September 19, 2019 | By Barbara St. Clair
An Interview with
Award-Winning Novelist Lisa Unger
I sat down with Lisa Unger, New York Times best selling author and Pinellas County resident to chat a little bit in advance of the launch of her 17th novel, The Stranger Inside.
We met at a small coffeeshop with a beachy vibe and an old piano, that at one point during our conversation spoke so strongly to a customer waiting for his coffee that he had to sit down and play, drowning out ours and everyone else’s ability to speak with and listen to each other.
You might expect that the discordant and ridiculously loud sounds would set your typical crime novelist on edge. But Unger, who earlier had gotten up from her seat to hold the door open for a mom awkwardly wheeling in her baby-carriage, relaxed into her chair and shrugged. And for a moment we both resigned ourselves to waiting until he was done.
By the second song, the jingle-jangle of the out-of-tune-piano was more than I could bear, and I went up to the player and asked him if he could stop. But it was interesting to see that Unger, writer of psychological suspense and diviner of the deepest secrets of what compels somebody to behave the way they do, was willing to let things unfold the way they would. And with that, the secret of her novels, and her perspective as a writer came clear.
She never tries to force the voices of her character, or their actions. She puts them into play and lets them evolve as they will.
“I hear sentences and phrases,” she says in describing the start of her process. “Or I see images. For Angel Fire (her first book) I saw a character running across a landscape. I didn’t know who she was, or what she was doing. But I wanted to find out. That’s really what motivates me. I have a ferocious curiosity to learn about the characters who people my work. Who are they? Where do they come from? What makes them tick? I want to see what happens.”
In that way, Unger is a stand-in for her readers, enough of whom want to see what happens — over and over again — that they have propelled her to the top of the NYT best seller list, earned her two Edgar Award Nominations and finalist status for the Macavity and Hammett Prize Award, three of the mystery world’s best.
“I have always been a writer,” says Unger. “Even as a small child I knew that’s what I wanted to do. My mother was a librarian, so I was raised in the milieu. Books and reading were a staple of my life. Our house was filled with them. If I could climb up on the shelf and pull one down, I was encouraged to read it.”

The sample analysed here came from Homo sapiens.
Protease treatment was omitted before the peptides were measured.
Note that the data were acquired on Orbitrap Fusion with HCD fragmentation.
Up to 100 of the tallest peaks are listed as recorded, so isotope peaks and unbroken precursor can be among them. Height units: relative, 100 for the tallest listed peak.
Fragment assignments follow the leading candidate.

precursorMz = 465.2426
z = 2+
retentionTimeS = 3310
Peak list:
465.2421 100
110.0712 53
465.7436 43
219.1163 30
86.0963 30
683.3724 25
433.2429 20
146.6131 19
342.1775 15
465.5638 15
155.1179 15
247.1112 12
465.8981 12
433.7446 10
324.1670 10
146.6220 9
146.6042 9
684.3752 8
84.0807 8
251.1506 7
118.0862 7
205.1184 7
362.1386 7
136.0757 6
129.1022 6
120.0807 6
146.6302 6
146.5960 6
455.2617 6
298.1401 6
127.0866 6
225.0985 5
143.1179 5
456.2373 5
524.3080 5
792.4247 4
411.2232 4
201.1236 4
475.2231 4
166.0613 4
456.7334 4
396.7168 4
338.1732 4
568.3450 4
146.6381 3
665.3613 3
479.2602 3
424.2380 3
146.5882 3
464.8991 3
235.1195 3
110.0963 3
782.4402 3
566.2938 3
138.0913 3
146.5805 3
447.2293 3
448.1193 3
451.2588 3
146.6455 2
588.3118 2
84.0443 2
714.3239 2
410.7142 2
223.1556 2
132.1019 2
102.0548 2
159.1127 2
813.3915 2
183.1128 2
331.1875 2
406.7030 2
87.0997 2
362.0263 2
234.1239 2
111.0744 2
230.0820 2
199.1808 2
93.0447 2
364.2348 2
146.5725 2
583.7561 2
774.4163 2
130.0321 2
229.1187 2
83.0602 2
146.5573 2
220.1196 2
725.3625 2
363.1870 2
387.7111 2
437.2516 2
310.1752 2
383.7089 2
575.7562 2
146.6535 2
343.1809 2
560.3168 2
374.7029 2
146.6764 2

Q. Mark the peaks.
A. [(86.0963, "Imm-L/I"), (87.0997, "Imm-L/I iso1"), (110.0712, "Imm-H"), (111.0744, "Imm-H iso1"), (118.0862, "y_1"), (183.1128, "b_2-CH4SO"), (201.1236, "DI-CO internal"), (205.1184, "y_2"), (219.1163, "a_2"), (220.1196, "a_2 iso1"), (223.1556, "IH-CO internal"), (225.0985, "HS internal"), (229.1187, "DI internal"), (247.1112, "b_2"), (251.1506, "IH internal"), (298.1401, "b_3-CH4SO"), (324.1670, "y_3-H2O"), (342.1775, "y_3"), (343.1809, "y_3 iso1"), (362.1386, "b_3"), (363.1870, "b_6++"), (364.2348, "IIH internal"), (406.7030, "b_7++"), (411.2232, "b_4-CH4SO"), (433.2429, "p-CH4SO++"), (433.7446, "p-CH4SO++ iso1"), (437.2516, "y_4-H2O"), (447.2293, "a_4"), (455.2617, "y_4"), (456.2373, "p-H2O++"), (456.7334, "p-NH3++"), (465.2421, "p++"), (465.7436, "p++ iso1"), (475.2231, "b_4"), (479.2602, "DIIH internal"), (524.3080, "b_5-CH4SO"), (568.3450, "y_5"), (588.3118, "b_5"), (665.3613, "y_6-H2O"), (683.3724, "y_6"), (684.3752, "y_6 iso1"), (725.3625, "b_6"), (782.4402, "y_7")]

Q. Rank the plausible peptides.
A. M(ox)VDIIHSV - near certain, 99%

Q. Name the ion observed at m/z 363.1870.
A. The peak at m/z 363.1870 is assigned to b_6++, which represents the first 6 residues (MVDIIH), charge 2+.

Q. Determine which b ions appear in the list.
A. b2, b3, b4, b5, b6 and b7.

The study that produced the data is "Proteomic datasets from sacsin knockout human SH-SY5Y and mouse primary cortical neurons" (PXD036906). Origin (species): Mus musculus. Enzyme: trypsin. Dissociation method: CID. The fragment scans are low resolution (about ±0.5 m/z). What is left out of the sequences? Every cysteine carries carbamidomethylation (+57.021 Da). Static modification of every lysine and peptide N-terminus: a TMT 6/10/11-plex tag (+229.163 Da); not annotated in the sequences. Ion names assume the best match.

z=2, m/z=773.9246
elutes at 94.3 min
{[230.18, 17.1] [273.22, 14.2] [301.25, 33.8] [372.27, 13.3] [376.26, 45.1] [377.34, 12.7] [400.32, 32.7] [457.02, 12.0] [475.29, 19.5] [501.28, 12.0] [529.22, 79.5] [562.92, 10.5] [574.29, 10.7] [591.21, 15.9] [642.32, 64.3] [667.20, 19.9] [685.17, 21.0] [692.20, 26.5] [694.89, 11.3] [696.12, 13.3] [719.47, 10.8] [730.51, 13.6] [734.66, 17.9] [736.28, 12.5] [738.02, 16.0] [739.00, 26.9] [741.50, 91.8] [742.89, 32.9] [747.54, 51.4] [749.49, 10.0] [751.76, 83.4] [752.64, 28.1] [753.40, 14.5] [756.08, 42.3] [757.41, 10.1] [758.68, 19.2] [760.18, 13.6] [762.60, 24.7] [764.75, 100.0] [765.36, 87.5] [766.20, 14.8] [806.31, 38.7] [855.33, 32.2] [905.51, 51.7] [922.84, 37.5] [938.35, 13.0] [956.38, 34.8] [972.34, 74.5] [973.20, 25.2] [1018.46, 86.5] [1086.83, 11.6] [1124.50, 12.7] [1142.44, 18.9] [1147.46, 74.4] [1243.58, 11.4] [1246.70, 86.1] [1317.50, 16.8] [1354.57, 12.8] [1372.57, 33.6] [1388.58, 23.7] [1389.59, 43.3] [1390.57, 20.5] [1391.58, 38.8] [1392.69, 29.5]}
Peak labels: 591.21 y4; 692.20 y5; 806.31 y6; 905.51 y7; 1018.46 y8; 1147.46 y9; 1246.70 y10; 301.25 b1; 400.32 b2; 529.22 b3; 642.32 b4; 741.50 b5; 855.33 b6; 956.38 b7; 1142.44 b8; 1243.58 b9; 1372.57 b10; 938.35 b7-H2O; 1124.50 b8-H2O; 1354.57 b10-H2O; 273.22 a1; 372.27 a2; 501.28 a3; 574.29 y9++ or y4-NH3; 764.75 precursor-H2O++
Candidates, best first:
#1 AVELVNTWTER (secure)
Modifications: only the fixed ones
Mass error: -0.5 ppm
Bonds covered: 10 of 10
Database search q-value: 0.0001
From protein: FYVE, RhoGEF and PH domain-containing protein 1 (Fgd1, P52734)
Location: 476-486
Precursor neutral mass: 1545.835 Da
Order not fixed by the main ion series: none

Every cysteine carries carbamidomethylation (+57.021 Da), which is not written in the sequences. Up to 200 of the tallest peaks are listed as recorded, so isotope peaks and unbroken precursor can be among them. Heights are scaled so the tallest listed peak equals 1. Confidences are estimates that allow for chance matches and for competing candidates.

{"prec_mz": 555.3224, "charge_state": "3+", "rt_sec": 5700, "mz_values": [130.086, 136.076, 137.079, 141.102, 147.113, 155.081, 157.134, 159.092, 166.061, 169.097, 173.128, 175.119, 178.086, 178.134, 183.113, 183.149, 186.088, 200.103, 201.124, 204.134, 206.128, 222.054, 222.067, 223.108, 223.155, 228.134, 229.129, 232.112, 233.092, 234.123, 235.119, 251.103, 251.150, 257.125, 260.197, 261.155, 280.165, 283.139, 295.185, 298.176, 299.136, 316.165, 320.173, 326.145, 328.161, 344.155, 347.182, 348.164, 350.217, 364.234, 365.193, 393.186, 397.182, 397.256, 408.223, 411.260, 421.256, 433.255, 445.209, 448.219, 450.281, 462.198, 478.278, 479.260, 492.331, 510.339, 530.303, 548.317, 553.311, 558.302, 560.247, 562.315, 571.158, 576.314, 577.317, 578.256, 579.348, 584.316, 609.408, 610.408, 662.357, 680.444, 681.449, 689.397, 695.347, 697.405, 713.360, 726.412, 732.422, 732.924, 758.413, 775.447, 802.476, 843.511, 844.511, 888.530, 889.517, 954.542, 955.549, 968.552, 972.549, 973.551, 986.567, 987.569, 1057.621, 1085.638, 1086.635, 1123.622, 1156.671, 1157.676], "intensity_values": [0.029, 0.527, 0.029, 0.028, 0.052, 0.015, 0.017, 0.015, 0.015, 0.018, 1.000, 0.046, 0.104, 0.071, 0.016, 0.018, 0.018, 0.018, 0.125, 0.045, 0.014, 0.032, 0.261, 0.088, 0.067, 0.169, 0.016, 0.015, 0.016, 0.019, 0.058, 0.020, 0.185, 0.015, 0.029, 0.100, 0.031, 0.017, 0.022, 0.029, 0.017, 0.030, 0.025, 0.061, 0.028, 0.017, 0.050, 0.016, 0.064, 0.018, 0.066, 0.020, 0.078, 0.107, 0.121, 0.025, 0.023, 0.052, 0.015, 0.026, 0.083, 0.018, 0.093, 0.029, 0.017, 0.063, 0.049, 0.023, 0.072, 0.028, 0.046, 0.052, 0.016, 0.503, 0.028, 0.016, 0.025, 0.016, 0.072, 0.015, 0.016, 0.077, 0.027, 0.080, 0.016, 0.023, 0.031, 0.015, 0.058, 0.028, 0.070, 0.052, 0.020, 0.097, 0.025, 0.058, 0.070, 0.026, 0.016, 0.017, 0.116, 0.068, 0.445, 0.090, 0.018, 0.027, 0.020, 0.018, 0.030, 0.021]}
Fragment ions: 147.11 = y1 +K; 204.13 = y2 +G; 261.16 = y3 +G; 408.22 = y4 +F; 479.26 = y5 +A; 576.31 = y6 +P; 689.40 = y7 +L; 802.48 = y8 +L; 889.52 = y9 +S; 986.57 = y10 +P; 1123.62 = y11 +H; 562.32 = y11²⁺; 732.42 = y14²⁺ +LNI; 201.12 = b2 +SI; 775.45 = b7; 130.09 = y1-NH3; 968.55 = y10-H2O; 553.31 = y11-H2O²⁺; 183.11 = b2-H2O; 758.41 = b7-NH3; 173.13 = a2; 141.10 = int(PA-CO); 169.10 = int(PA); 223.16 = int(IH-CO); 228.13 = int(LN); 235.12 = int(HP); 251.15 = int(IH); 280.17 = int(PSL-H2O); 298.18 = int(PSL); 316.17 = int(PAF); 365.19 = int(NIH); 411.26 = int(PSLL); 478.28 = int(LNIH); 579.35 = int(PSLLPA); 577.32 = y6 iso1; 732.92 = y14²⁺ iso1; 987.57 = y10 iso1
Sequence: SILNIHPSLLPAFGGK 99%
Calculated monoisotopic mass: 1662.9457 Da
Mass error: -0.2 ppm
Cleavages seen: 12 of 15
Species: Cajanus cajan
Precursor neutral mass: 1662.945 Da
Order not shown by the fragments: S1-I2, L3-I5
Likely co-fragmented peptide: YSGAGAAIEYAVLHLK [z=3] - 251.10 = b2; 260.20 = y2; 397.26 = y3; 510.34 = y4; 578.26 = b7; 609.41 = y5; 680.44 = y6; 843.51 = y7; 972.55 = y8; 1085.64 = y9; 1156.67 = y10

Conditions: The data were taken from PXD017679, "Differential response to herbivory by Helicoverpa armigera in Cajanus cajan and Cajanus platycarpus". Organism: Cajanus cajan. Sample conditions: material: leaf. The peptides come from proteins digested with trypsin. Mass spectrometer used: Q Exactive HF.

Unger also attributes much of her practicality to her father, an engineer. “I write every day,” she says. “And I approach my work the same way anyone committed to their job and to doing their work at the highest level would. It’s nuts and bolts on some level. This is my role. This is what I do. How do I do it as well as I can? How do I learn and take it to the next level, so that with each book I’ve grown as an author?
“And then how do I address the business side of publishing? There is a machine in place, and very early on I learned the ins and outs of that process.” Unger was in a high-powered PR position at a publishing house, prior to beginning her career as a writer.
At the same time, Unger is very clear that the process of writing is infused with mystery. “I don’t know what is going to happen,” she explains. “I walk into a specific story with my eyes wide open. What can I discover? Who is this character and what are they going to do? I am intrigued about what makes people respond to situations in certain ways and how they behave,” she adds. “I want to know. How do we get to be who we are? Why do we make the choices that we do?”
Unger is known for getting under the skin of characters both creepy and heroic. “I was very taken by a book by Donald Kalsched, The Inner World of Trauma,” she says. “In the book he writes about how the psyche deals with childhood trauma and how certain aspects of a personality grow stronger to protect a child’s emotional and psychological wellbeing, and the consequences of that. In a sense,” she adds, “that explained to me what I was already interested in as a writer, and has informed my work since.”
Published in 1996, before the concept of PTSD become part of everyday vernacular, Kalsched’s work plumbs the hidden ways in which a child’s psyche might create inner defenses in response to “overwhelming life events.”
Recognizing that for a young child this could be witnessing violent behavior, but more often could be casually humiliating actions, Kalsched investigates shame, malevolence, inner torment — and fiercely protective responses, both defensive or aggressive.
If this seems like the operating principal behind the behavior of Unger’s characters — those that live in light and those that function in the darkness, it is.
And it may also be be the chord that travels through all 17 of her novels, including her newest The Stranger Inside, already named a “Best Book” by People Magazine, The Boston Globe, Pop Sugar, Crime Reads/She Reads and Mystery Tribune.
Colette Bancroft of the Tampa Bay Times writes about the book, “Unger builds believable characters whose lives seem ordinary until they are plummeted into some extreme situation that changes how they see the world, and themselves. . . Her books are first-rate crime fiction, but the most engrossing questions they pose aren’t really who committed a crime, but why it happened.”
And that is exactly what Unger — author, disciplined writer, mom and polite Pinellas County neighbor — wants to know.
Explore Lisa Unger’s work at lisaunger.com
Find out more about
The Inner World of Trauma:
Archetypal Defenses of the Personal Spirit
by Donald Kalsched, Psychology Press, 1996